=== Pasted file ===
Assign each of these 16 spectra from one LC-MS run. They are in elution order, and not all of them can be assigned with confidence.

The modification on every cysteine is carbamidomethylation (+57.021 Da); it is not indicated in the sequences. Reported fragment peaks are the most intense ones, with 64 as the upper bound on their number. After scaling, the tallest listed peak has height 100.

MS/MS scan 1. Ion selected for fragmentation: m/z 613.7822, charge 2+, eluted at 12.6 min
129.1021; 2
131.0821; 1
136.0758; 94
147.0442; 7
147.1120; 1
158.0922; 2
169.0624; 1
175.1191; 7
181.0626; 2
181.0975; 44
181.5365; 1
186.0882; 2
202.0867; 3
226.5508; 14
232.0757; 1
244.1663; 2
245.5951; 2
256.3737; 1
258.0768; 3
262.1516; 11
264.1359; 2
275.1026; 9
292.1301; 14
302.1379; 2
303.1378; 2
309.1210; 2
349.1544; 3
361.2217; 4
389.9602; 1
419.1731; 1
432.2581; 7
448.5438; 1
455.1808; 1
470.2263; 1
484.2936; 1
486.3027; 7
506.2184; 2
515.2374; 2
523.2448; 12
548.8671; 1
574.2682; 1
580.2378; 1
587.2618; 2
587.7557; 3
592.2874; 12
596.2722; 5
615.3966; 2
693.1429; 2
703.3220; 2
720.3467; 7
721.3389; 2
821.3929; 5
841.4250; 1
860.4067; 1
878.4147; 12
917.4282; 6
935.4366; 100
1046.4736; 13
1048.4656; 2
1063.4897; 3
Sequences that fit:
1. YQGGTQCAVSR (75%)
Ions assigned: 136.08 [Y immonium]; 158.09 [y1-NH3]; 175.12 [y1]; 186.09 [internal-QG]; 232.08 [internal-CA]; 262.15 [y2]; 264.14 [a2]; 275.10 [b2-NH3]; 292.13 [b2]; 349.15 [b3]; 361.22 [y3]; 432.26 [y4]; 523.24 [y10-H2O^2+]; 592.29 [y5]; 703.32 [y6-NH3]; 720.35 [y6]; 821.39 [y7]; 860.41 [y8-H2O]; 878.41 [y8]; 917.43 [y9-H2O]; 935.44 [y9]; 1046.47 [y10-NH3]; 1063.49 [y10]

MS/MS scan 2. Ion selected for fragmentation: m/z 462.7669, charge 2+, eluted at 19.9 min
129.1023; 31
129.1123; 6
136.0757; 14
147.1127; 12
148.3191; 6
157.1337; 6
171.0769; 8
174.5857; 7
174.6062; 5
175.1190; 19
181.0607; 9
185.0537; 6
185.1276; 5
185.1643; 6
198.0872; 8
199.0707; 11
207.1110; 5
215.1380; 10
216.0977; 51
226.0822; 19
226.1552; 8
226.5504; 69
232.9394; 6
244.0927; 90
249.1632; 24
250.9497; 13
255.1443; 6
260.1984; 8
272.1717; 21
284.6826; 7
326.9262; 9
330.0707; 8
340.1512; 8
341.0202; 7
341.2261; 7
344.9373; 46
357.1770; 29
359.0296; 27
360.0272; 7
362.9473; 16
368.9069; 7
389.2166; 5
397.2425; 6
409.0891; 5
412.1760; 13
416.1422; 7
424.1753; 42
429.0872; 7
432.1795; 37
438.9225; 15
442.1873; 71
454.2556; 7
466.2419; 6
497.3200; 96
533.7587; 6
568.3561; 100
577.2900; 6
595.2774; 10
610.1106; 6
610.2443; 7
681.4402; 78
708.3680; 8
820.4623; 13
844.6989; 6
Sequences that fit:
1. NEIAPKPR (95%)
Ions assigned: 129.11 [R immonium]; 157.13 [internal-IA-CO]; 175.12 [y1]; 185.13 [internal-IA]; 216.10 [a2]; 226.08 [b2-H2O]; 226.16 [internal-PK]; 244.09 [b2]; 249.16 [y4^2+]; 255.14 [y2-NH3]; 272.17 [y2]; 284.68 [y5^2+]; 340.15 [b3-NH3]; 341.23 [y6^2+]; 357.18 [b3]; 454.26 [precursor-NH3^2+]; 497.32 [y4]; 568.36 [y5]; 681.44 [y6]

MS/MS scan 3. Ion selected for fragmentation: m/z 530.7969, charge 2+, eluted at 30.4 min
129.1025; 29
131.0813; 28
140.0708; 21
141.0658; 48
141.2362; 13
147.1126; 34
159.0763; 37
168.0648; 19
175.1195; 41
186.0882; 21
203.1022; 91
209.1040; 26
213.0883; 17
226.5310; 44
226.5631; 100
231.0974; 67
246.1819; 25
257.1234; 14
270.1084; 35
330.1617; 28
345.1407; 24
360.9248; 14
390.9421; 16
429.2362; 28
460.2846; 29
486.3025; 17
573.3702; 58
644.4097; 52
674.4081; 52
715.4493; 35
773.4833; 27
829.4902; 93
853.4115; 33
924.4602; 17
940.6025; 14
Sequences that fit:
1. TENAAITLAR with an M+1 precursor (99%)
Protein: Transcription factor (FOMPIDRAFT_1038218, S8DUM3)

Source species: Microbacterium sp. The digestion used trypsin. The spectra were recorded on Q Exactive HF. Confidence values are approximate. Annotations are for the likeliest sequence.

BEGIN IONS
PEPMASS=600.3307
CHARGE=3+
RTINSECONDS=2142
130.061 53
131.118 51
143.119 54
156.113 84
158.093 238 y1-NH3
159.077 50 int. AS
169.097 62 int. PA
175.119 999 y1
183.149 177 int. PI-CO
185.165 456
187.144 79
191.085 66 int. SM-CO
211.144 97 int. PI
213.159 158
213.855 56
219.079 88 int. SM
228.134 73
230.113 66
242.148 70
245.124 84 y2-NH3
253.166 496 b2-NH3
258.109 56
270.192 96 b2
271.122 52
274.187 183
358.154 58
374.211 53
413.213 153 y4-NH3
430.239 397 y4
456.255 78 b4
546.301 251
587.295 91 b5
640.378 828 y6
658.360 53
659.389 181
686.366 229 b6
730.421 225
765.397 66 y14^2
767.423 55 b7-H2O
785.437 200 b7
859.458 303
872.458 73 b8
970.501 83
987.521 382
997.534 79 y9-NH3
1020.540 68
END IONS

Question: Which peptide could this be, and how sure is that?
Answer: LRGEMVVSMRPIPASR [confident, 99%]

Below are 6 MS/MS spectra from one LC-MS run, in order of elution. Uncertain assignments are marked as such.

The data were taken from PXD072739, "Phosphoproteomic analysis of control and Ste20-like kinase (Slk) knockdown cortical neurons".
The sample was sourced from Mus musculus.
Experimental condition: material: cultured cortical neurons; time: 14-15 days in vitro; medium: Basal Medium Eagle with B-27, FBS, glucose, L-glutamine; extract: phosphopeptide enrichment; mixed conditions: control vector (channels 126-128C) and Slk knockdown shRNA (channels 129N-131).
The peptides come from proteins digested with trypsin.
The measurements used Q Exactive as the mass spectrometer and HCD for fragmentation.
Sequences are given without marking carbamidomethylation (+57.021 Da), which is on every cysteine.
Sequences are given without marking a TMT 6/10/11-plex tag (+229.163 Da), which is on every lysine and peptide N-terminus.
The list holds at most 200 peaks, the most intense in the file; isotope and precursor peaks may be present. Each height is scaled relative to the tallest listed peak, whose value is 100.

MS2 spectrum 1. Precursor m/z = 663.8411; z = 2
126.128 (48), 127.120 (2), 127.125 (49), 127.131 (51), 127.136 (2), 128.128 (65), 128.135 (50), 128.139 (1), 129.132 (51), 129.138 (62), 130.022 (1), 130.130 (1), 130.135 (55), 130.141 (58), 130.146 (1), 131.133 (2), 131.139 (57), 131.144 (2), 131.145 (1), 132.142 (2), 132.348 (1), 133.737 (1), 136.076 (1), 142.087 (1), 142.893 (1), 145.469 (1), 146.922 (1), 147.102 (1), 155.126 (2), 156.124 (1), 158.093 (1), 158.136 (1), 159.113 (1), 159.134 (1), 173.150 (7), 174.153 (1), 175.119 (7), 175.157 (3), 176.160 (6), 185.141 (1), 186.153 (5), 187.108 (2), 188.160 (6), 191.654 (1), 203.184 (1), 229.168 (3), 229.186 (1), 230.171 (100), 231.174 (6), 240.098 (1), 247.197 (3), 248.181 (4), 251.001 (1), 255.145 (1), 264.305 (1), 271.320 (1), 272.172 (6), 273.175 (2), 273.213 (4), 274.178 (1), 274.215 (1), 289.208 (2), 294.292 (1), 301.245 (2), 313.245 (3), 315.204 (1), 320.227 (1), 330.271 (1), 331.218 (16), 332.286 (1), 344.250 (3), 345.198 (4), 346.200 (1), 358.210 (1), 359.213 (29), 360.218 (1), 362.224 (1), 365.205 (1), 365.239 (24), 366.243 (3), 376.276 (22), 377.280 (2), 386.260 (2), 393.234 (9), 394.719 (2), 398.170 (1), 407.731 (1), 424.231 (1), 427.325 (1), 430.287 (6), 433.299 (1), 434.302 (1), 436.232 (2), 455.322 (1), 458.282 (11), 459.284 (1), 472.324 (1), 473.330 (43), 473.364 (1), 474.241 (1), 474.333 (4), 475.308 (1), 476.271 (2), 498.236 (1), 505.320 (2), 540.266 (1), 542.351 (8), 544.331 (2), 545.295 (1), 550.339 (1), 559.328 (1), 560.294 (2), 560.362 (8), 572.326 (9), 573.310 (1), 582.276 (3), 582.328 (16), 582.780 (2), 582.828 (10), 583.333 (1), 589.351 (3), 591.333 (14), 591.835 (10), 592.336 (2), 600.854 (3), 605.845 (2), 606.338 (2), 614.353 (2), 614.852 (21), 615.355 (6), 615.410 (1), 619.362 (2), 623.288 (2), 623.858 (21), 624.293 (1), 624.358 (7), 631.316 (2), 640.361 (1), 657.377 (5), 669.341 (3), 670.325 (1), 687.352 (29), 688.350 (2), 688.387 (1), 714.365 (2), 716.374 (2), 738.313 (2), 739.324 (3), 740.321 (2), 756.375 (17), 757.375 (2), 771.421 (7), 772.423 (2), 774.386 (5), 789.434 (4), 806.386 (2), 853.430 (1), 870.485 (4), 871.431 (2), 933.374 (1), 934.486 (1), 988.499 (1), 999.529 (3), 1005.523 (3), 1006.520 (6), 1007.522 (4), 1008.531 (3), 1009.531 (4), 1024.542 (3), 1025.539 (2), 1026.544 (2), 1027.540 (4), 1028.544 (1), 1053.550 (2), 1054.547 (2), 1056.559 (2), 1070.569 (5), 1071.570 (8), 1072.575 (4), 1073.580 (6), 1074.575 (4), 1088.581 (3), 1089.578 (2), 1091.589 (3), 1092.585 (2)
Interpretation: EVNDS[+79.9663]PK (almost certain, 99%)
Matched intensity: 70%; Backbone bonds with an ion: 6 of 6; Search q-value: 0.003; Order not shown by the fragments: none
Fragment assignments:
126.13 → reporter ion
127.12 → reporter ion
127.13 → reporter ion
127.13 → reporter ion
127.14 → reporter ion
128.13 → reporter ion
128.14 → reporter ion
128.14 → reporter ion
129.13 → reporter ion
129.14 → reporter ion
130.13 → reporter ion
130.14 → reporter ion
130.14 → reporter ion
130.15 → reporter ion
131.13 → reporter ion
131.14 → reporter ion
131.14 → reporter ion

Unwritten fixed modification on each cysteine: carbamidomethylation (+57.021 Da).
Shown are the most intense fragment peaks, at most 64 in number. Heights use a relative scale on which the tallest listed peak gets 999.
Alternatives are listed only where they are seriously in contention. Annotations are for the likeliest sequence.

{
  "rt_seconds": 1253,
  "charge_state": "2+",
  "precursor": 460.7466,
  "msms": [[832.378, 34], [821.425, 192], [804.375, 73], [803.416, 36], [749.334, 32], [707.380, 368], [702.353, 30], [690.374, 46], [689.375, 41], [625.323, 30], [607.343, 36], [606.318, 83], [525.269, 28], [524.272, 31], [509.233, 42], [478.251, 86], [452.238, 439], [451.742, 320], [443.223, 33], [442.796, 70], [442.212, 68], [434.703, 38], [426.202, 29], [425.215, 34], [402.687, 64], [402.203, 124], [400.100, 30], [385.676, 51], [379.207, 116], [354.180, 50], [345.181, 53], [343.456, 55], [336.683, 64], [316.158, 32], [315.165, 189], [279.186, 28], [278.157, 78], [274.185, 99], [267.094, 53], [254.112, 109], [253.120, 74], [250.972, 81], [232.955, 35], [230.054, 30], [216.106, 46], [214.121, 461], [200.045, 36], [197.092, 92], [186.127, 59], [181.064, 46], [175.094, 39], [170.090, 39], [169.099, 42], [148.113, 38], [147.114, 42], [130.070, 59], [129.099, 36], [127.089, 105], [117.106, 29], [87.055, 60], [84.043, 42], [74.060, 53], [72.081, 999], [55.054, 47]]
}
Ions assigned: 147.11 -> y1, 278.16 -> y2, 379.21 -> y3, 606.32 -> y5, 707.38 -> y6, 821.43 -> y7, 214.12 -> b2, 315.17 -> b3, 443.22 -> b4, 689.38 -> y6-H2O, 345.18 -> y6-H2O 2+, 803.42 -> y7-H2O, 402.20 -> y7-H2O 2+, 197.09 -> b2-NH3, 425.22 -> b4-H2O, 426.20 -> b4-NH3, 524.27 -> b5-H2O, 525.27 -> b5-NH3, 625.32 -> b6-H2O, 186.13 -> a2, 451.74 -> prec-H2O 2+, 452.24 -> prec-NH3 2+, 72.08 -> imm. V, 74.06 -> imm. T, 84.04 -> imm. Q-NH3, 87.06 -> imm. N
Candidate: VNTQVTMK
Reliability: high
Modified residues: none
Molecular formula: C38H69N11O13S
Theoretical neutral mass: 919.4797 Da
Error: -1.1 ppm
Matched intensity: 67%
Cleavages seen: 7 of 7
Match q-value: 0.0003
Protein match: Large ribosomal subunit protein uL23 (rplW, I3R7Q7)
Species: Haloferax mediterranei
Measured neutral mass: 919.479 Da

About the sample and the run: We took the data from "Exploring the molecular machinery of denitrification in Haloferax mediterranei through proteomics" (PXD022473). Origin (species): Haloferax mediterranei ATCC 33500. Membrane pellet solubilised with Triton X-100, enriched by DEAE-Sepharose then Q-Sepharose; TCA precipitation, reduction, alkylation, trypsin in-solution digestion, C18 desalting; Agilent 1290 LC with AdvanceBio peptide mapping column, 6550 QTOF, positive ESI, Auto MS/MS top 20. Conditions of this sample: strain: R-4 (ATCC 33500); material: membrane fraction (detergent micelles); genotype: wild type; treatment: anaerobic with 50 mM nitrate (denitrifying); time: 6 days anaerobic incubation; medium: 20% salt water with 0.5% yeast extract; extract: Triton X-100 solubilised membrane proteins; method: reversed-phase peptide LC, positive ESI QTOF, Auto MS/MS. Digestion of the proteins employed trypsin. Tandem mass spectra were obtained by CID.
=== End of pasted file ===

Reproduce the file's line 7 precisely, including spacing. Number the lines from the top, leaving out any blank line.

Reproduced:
147.0442; 7